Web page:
My primary research focus addresses the migration of northern peoples – specifically Inuit in northern Quebec and, in comparative context, Ainu in Japan – to urban centres. Drawing on over ten years of fieldwork experience on this subject, I am now principal investigator on a long-term SSHRC Insight project collaborating with Inuit leaders, organizations and community groups to help improve the socio-economic conditions of Inuit in Montreal. My lead role seeks to readdress the distinct lack of public understanding of Inuit migration to southern metropolitan centres and highlight its specific social and political contexts as well as impacts on northern communities in Nunavik (northern Quebec) and the three other Inuit land claims regions. The aim of the project is to bring stakeholders in the city together to help build a positive and sustainable movement for change through addressing the chronic absence and misdirection of services and social and cultural infrastructure for Inuit in Montreal. This work characterizes my broader interest in and engagement with the topic of urban migration and circumpolar peoples and previous contributions I have made to the field through research with Ainu migrants moving out of Hokkaido, northern Japan to Tokyo and other major cities.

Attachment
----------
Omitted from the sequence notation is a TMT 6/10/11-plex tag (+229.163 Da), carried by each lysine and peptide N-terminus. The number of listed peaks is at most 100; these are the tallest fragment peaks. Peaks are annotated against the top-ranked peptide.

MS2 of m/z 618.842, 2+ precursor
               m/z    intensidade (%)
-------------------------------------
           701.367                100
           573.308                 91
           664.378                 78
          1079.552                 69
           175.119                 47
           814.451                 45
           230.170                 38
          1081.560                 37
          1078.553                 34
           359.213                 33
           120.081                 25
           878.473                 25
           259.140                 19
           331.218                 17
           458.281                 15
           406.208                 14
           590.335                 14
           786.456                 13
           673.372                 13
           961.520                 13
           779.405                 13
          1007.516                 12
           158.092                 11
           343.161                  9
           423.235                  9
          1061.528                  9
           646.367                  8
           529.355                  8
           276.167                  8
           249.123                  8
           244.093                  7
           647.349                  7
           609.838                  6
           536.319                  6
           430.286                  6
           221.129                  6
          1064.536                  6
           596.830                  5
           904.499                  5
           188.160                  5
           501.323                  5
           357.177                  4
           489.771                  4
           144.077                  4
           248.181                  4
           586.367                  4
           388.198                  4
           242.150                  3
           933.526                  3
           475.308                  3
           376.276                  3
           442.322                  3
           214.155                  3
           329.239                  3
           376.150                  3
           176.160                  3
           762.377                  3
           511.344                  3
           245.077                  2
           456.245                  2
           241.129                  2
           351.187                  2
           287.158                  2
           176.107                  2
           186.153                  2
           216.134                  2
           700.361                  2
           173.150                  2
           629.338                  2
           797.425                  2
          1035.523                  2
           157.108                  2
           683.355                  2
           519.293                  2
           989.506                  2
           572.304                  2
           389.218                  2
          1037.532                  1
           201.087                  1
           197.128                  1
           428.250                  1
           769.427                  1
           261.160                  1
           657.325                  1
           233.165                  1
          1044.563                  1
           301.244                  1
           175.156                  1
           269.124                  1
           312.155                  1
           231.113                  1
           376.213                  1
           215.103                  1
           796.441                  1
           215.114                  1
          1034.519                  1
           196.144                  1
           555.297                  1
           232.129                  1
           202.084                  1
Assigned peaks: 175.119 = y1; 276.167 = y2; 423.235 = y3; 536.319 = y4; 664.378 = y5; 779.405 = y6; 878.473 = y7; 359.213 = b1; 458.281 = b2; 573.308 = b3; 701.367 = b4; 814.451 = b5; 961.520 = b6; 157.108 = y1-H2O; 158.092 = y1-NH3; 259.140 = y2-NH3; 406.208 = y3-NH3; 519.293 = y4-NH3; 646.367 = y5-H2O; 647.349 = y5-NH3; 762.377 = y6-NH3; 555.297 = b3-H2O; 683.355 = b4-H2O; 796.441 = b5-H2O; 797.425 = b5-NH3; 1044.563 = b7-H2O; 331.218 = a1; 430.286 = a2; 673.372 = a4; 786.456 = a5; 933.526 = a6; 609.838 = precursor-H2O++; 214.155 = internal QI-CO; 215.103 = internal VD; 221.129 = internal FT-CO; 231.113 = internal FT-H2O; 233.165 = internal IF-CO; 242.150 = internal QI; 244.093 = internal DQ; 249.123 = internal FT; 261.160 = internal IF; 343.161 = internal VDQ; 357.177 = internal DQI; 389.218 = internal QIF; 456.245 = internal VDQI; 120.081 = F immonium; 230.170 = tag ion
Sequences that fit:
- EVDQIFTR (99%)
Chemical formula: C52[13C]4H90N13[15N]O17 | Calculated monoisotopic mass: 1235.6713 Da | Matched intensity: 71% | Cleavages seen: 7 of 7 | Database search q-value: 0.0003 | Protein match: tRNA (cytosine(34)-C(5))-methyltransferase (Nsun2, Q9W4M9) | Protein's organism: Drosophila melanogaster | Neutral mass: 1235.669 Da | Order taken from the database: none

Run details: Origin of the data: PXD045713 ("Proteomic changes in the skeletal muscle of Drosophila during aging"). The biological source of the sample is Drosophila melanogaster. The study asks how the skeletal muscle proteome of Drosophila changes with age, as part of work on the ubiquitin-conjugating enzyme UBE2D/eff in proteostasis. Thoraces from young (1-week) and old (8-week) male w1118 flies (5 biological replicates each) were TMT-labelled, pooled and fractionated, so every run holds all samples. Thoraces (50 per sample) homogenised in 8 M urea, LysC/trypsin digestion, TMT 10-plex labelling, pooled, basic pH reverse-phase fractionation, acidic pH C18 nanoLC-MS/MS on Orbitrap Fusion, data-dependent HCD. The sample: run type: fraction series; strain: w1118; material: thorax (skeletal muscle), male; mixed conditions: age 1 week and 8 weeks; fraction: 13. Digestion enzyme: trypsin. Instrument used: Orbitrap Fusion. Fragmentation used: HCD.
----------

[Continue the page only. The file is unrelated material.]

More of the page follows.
To briefly elaborate here on my work in Japan, my long-term engagement with Indigenous Ainu living in and around Tokyo has concentrated on documenting and analyzing the emergence of a social and political Ainu movement in the city. Its focus on the challenges made by Ainu leaders and groups to the regionalization of Ainu policy measures to the northern island of Hokkaido, extends my argument to rethinking the image of geographical essentialism implicit to historical paradigms of Indigenous research.
Links of interest